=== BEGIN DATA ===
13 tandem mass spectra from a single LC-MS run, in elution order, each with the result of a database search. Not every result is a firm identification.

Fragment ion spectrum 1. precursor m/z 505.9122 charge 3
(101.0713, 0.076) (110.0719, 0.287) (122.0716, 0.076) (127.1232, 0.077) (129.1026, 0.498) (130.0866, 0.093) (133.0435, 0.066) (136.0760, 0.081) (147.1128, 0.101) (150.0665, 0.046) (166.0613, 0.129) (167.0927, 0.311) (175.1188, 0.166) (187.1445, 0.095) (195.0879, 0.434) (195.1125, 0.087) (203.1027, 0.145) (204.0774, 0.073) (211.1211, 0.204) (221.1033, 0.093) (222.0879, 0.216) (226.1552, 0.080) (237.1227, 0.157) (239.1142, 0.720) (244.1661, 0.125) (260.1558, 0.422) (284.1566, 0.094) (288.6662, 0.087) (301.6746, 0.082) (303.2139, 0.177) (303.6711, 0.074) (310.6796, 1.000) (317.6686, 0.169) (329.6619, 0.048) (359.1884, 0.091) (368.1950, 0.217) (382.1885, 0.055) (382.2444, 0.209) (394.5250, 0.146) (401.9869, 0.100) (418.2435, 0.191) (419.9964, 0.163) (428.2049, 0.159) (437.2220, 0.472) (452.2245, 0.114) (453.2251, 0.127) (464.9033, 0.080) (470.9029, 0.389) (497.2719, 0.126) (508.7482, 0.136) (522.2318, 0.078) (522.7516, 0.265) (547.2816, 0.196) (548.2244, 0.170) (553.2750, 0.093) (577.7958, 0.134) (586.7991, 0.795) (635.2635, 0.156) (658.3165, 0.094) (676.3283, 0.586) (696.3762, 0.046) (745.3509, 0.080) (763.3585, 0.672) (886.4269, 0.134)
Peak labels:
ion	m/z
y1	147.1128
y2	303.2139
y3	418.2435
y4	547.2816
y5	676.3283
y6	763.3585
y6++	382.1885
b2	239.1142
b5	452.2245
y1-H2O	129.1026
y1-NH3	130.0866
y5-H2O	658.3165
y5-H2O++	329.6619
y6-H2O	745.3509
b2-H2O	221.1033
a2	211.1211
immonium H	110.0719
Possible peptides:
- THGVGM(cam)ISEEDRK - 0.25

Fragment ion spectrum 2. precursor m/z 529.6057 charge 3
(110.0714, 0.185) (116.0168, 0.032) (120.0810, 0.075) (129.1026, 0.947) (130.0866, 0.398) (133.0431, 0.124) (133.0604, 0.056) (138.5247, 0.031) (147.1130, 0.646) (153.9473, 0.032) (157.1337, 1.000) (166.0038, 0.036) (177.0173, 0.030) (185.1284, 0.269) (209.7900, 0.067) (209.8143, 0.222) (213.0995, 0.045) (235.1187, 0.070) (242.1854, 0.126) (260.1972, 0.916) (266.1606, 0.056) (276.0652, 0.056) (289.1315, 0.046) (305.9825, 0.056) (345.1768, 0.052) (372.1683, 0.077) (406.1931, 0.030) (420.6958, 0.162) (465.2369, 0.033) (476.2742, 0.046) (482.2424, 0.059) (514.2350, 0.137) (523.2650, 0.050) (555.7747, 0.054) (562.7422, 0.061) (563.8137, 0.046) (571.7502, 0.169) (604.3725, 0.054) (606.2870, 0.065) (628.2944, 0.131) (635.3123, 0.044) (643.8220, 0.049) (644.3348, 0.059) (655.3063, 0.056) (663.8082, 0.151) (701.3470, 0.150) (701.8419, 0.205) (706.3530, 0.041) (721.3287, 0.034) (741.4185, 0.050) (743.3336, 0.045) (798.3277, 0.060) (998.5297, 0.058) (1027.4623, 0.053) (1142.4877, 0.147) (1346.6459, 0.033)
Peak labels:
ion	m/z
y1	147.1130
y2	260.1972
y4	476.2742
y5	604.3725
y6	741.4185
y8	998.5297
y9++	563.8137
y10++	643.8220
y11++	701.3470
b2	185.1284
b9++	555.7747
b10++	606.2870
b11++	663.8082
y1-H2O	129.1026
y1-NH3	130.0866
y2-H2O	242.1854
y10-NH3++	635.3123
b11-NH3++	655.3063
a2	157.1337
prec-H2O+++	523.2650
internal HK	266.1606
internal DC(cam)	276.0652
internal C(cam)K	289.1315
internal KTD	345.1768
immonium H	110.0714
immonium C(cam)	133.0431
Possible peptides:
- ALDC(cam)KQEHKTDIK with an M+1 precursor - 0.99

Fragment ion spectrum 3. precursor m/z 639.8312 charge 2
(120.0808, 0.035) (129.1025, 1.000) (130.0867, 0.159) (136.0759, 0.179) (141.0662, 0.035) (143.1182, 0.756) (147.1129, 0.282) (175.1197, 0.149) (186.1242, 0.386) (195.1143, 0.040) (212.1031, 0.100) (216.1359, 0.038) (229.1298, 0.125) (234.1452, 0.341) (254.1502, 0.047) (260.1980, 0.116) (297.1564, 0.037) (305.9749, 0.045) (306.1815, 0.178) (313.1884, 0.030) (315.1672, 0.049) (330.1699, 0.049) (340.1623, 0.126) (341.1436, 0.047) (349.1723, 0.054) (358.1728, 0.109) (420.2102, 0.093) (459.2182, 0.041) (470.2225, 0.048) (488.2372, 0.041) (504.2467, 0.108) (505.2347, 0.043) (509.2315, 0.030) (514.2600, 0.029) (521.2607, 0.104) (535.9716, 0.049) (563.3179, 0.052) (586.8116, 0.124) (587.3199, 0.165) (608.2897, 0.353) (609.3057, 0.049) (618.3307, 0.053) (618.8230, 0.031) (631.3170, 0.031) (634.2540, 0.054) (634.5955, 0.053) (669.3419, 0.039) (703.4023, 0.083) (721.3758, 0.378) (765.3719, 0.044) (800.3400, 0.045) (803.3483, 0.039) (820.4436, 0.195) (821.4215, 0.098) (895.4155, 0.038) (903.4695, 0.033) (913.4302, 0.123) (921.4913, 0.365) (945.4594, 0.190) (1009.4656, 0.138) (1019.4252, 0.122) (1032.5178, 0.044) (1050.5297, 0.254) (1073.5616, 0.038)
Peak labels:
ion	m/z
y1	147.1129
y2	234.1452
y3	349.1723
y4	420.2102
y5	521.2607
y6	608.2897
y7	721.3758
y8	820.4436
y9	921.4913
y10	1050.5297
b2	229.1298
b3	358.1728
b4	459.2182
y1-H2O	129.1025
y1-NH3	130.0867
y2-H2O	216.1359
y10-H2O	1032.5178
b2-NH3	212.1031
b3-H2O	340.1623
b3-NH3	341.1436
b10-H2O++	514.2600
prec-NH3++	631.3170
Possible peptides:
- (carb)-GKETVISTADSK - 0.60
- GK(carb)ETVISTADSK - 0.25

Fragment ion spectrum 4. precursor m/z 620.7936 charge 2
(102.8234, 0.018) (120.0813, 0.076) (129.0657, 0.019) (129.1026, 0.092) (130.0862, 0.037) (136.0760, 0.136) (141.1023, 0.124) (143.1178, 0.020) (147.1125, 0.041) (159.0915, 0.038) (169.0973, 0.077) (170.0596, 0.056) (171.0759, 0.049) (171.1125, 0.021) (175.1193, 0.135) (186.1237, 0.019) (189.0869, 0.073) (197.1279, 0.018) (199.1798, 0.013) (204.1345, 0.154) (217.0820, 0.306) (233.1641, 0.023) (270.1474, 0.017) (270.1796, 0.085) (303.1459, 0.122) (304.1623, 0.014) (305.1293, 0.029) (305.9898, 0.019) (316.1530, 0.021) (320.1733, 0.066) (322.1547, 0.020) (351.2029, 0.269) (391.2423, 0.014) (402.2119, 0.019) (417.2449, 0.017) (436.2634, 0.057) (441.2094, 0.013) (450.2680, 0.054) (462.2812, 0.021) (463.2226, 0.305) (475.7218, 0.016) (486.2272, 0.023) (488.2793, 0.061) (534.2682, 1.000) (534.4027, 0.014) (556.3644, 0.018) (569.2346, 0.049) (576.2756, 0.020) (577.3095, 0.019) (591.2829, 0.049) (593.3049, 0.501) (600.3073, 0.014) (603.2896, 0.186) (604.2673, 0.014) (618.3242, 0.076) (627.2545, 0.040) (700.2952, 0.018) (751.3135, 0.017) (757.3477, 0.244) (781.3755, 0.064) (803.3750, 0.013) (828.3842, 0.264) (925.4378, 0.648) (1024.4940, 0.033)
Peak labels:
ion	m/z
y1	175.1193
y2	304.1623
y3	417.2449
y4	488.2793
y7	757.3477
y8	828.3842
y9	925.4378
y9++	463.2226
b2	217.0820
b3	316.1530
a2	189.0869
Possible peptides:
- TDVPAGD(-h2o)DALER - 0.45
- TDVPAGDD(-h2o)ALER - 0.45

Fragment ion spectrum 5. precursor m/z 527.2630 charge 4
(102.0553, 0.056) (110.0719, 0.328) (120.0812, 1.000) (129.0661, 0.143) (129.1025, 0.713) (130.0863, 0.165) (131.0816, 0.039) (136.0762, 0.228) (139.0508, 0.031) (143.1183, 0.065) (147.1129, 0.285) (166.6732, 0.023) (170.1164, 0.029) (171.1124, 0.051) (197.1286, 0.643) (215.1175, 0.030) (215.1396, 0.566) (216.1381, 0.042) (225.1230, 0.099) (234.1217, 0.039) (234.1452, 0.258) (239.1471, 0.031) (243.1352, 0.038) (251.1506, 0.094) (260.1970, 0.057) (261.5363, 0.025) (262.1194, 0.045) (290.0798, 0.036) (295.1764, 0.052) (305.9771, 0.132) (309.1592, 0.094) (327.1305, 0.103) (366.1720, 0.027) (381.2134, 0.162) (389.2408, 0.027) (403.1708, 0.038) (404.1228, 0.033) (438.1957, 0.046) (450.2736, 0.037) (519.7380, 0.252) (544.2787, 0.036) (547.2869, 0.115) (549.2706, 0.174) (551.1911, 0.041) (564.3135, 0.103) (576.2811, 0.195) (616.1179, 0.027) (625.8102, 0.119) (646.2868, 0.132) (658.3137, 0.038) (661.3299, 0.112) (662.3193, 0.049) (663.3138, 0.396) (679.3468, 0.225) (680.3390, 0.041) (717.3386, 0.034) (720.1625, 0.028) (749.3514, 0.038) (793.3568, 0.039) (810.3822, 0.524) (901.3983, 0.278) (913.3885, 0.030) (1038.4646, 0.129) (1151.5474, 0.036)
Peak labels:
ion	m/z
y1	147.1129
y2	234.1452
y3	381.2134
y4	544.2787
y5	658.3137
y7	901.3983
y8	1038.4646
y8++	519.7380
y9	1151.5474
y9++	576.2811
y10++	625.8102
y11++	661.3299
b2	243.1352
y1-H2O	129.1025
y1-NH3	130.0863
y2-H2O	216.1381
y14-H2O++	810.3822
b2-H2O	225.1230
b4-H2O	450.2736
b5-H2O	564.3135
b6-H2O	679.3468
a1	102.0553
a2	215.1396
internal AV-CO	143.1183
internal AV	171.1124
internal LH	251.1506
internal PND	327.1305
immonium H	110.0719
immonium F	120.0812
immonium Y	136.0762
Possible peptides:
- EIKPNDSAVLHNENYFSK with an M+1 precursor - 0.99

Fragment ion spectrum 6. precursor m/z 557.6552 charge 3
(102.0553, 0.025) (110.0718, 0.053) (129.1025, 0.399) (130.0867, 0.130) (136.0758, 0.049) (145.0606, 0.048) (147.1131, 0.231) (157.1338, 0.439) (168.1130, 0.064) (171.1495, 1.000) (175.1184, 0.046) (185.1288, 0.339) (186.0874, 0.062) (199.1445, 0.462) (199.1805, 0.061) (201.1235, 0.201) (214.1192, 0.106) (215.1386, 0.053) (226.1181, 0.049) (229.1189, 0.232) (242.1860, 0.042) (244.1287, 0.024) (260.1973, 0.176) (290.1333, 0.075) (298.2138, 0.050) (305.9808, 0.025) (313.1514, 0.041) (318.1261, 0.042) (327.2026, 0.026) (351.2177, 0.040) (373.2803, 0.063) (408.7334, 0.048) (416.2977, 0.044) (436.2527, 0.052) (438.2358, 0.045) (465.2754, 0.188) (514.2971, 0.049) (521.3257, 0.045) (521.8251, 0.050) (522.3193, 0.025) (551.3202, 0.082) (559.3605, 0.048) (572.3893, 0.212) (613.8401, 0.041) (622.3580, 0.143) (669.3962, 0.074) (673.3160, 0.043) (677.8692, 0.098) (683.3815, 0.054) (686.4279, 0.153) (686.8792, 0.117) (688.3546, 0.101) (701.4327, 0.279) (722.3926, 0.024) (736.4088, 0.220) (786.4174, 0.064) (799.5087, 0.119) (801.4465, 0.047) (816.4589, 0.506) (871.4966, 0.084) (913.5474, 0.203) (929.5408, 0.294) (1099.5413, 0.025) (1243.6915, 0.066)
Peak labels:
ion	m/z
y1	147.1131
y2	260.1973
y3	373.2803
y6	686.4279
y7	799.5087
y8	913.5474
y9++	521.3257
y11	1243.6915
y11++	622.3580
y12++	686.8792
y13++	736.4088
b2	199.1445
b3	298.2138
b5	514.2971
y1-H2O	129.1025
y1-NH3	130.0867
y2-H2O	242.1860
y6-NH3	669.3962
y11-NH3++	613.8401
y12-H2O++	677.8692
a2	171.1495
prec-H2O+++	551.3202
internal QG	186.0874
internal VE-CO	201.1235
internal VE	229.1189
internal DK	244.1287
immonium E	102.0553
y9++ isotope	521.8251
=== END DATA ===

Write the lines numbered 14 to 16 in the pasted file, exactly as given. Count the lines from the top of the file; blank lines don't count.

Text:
b5	452.2245
y1-H2O	129.1026
y1-NH3	130.0866